WASHINGTON — Grappling with a wave of election-season violence, President Donald Trump escalated his rhetoric against the news media on Monday even as he made plans for a somber visit to Pennsylvania to mourn a synagogue massacre that left 11 dead.

Days after the shooting at a Pittsburgh synagogue and a mail-bomb scare targeting prominent Democrats and CNN, Trump argued that “fraudulent” reporting was contributing to anger in the country and declared that the press was the “true Enemy of the People.”

White House spokeswoman Sarah Huckabee Sanders continued in the same vein at a press briefing, saying: “The very first action that the president did was condemn these heinous acts. The very first thing that the media did was condemn the president, go after him, try to place blame.”

While Trump has condemned the Pennsylvania shootings as an anti-Semitic act and has decried political violence, he also has continued his political schedule over the past week and largely kept up his criticism against Democrats and the media. The White House has rejected any suggestion that the president’s harsh rhetoric contributed to the toxic moment.

And Sanders made clear Trump was unlikely to change course, saying the president will “continue to fight back” against critics.

Trump will travel to Pennsylvania on Tuesday with first lady Melania Trump. Sanders said Trump would go “to express the support of the American people and to grieve with the Pittsburgh community.”

The White House did not immediately provide further details on Trump’s trip, which drew mixed reactions in Pittsburgh.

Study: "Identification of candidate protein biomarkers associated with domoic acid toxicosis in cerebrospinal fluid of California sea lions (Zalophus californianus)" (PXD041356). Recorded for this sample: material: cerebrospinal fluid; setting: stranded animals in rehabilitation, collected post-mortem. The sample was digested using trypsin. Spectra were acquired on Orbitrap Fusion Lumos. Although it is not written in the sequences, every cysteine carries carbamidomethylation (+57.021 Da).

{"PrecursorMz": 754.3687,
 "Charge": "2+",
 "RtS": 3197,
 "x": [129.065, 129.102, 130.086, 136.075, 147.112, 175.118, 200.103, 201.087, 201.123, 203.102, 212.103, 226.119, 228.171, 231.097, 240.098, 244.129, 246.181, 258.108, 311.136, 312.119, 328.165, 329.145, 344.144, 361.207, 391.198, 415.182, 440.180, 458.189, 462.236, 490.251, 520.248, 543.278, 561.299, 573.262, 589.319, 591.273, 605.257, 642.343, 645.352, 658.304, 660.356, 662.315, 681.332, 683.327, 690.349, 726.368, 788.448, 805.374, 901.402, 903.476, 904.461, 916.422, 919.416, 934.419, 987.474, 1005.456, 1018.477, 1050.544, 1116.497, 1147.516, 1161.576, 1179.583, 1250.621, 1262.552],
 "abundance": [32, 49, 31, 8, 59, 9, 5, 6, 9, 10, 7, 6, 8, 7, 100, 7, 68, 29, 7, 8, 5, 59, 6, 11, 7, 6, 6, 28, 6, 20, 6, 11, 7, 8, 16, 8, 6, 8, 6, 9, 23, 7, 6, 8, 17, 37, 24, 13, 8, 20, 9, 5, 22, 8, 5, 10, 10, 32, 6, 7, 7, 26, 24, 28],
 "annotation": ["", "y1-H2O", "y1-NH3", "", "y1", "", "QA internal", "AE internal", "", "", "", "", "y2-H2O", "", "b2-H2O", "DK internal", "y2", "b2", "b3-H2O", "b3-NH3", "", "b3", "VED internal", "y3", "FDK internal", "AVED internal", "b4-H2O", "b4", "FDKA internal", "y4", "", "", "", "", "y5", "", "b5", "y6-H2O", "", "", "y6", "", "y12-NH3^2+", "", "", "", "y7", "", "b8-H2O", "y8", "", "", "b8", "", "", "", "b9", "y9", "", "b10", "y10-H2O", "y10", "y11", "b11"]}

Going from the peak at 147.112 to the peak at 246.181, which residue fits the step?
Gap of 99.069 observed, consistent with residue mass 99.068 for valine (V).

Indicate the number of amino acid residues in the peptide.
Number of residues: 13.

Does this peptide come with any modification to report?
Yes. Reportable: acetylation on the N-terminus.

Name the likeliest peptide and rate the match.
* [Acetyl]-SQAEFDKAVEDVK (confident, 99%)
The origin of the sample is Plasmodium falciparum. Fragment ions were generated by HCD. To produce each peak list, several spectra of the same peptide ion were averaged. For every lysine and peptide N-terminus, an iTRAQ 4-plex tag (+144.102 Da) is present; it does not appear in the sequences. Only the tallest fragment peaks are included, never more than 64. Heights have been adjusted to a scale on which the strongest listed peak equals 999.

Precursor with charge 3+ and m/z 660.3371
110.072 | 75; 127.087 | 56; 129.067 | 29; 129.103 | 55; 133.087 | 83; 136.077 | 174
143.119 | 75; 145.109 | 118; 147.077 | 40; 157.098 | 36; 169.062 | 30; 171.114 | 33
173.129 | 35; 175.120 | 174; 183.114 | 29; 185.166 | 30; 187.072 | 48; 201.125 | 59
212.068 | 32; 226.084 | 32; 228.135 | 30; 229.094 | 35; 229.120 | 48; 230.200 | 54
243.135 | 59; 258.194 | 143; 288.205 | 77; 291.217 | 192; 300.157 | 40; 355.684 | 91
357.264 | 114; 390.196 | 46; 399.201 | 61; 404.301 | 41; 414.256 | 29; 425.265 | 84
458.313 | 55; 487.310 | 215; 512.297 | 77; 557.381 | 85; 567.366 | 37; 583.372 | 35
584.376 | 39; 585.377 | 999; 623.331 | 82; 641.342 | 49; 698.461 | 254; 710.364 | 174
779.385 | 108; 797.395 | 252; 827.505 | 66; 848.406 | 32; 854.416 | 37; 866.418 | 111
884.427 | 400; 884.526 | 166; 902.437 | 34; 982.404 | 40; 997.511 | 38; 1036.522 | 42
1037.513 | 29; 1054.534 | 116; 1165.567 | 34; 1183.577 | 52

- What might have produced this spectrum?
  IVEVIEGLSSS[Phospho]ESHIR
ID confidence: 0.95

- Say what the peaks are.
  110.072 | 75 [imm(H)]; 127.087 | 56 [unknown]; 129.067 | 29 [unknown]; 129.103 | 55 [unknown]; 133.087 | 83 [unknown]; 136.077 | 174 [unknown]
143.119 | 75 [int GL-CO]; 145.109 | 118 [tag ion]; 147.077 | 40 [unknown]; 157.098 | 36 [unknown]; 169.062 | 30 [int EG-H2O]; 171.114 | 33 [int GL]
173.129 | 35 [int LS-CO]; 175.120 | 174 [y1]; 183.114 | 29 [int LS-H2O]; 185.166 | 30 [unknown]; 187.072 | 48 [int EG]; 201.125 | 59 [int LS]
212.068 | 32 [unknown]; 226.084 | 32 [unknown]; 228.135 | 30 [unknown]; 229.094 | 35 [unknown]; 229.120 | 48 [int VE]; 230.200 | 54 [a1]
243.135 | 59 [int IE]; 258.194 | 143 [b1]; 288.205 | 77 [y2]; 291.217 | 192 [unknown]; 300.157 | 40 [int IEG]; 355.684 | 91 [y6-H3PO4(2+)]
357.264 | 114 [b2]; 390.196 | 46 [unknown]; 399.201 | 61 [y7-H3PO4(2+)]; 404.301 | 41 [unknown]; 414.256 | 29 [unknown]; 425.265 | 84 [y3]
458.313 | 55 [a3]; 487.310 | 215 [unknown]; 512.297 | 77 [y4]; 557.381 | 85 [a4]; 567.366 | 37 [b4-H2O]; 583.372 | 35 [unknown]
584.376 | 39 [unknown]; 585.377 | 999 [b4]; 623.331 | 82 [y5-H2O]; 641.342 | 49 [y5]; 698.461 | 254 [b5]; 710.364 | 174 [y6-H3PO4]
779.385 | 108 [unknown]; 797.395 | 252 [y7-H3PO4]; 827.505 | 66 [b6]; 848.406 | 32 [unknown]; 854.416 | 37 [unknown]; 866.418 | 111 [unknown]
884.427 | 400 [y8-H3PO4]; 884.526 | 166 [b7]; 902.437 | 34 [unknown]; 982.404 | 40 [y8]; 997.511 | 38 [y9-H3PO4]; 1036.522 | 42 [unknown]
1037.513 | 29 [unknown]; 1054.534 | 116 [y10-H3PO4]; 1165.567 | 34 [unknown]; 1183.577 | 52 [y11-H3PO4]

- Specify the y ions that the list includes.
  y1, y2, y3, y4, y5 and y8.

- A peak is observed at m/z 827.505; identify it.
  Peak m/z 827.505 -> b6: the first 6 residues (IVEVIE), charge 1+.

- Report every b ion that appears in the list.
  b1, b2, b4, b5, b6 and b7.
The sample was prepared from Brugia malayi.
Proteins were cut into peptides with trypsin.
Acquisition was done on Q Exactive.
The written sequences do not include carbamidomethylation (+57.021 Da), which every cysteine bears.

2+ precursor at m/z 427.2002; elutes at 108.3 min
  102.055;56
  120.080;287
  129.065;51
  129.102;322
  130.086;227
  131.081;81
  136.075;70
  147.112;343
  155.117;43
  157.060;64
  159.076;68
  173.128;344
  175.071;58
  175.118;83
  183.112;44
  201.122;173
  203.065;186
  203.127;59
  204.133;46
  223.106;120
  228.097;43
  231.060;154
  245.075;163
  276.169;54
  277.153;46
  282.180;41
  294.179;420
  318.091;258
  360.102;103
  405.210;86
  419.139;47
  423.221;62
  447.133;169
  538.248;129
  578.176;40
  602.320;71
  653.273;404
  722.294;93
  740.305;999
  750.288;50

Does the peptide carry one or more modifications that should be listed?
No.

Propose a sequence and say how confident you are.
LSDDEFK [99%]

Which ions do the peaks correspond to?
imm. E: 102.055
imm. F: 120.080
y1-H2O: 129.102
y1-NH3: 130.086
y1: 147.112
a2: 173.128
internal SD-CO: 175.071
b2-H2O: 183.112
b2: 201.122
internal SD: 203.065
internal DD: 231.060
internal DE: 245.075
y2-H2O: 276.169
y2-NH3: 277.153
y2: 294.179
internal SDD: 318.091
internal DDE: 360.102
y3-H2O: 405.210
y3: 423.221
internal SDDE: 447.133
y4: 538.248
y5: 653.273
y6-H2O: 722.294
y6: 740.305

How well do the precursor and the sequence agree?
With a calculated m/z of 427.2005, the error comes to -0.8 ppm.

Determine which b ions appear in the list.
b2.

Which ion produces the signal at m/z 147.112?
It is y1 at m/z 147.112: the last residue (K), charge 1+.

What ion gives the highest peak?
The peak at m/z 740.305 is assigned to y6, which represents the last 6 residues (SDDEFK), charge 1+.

Leaders of a liberal Jewish group in Pittsburgh penned an open letter to Trump before the White House announced the plans, saying he was not welcome in the city until he denounced white nationalism. But Rabbi Jeffrey Myers, of the Tree of Life synagogue, made clear he would be welcome, telling CNN: “The President of the United States is always welcome. I am a citizen. He is my president. He is certainly welcome.”

Pittsburgh Mayor Bill Peduto, a Democrat, told reporters ahead of the announcement that the White House should consult with the families of the victims about their preferences and asked that the president not come during a funeral.

“If the President is looking to come to Pittsburgh, I would ask that he not do so while we are burying the dead. Our attention and our focus is going to be on them, and we don’t have public safety that we can take away from what is needed in order to do both,” Peduto said.

The White House did not immediately respond to the mayor’s request. Asked if Trump has done enough to condemn white nationalism, Sanders said he “has denounced racism, hatred and bigotry in all forms on a number of occasions.”

She added: “Some individuals—they’re grieving, they’re hurting. The president wants to be there to show the support of this administration for the Jewish community. The rabbi said that he is welcome as well.”

Throughout his Republican campaign and presidency, Trump has been an unrelenting critic of the media. Last week, the New York offices of CNN, the cable network frequently criticized by Trump and his supporters, was evacuated after receiving an explosive device and an envelope containing white powder.

CNN President Jeff Zucker said another suspicious package addressed to CNN was intercepted Monday at an Atlanta post office.

With eight days to go before the midterm elections, Trump has continued to hold his political rallies, complete with harsh criticism of Democrats and the media.

He is planning an aggressive campaign schedule during the final days leading up to the Nov. 6 elections.

At a rally Saturday night, Trump was somewhat muted but still offered his standard campaign attack lines against critics including Democrat Hillary Clinton and Democratic Rep. Maxine Waters, both of whom were targeted in the bomb plot. On Twitter on Sunday, he savaged billionaire businessman Tom Steyer, another target of the mail bombs, as a “crazed & stumbling lunatic.”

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